Twelve years ago, Veronica Kabaki came to the U.S. from Kenya and now she is headed back with a purpose, to help those less fortunate have a longer and healthier life in a country that lacks proper nephrology-focused care.
Kenya lies in East Africa and has a population of 40 million. One million of those people suffer from chronic kidney disease (CKD). Resources are scarce, especially in the more poverty ridden areas.
For those suffering from CKD, there are only 40 nephrologists and 100 working dialysis machines across the Texas-sized country.
Between 2010 and 2011 Kabaki lost three family members due to the lack of dialysis centers in Kenya. She decided it was time to change the trend. In January 2011, she founded Kijiji International, a nonprofit, faith-based, organization.
Although resources are available, they are limited and for those who can afford it do it until their own funds run low.
“The demand is very high and the supply is minimal for the machines, so the costs are very high,” Martin Kabaki, director of communications, said. “Some people can afford it, but only for a while. After, they are unable to continue their treatments.”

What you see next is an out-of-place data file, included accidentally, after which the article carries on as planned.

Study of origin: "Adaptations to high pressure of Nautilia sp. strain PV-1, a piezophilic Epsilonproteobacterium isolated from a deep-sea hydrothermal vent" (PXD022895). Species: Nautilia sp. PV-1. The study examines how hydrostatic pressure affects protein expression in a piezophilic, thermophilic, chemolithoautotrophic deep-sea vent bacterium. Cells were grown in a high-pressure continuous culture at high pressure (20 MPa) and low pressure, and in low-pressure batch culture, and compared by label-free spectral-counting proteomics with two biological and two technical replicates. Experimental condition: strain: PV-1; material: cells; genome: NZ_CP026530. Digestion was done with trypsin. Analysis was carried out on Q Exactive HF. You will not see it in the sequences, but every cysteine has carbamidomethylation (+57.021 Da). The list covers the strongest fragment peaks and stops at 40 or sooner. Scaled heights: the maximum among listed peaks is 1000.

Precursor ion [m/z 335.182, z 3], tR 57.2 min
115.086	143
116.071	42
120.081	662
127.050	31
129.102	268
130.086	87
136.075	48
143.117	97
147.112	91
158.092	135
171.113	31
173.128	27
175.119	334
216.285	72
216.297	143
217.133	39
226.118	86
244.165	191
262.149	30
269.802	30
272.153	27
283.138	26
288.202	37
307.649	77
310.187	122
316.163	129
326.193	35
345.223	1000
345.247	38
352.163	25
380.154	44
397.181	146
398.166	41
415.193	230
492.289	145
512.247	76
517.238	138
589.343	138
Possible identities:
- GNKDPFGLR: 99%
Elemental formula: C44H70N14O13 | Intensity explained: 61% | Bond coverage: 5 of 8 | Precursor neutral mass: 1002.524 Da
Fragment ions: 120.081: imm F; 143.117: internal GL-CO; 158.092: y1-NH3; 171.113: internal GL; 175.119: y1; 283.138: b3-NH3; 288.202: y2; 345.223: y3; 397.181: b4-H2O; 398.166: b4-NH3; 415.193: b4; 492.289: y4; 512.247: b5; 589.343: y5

People continue dying due to the high cost of treatments, the lack of equipment and general lack of facilities that provide dialysis.
“People stand in line day and night in order to get a treatment,” he said. “One of the hospitals in Kenya, Kenyatta National Hospital, that provides this service is the main government hospital in Nairobi. It is very congested and it has 11 dialysis machines.”
The primary goal has been to start one stand-alone dialysis clinic in Naivasha.
“We chose Naivasha because it is centrally located inland and therefore accessible from all the other smaller towns in rural Kenya. It is also halfway between the capitol city Nairobi and another big city called Nakuru,” he said. “Both the renal units of the government hospitals in Nairobi and Nakuru are severely congested and having a clinic in Naivasha will help decongest them.”
An organization that is funded by DaVita Inc., Bridge of Life, will be assisting in the setup. Bridge of Life travels to low and medium-income countries and helps set up clinics all over the world. They have touched peoples lives in places like Jamaica and Guatemala and soon Kenya.
“They will give us some machines and medical equipment. They even have a 40-foot container that’s going to be leaving from Long Beach, Ca., and they are going to bring a team of biomed and a team of dialysis nurses to Kenya,” he said.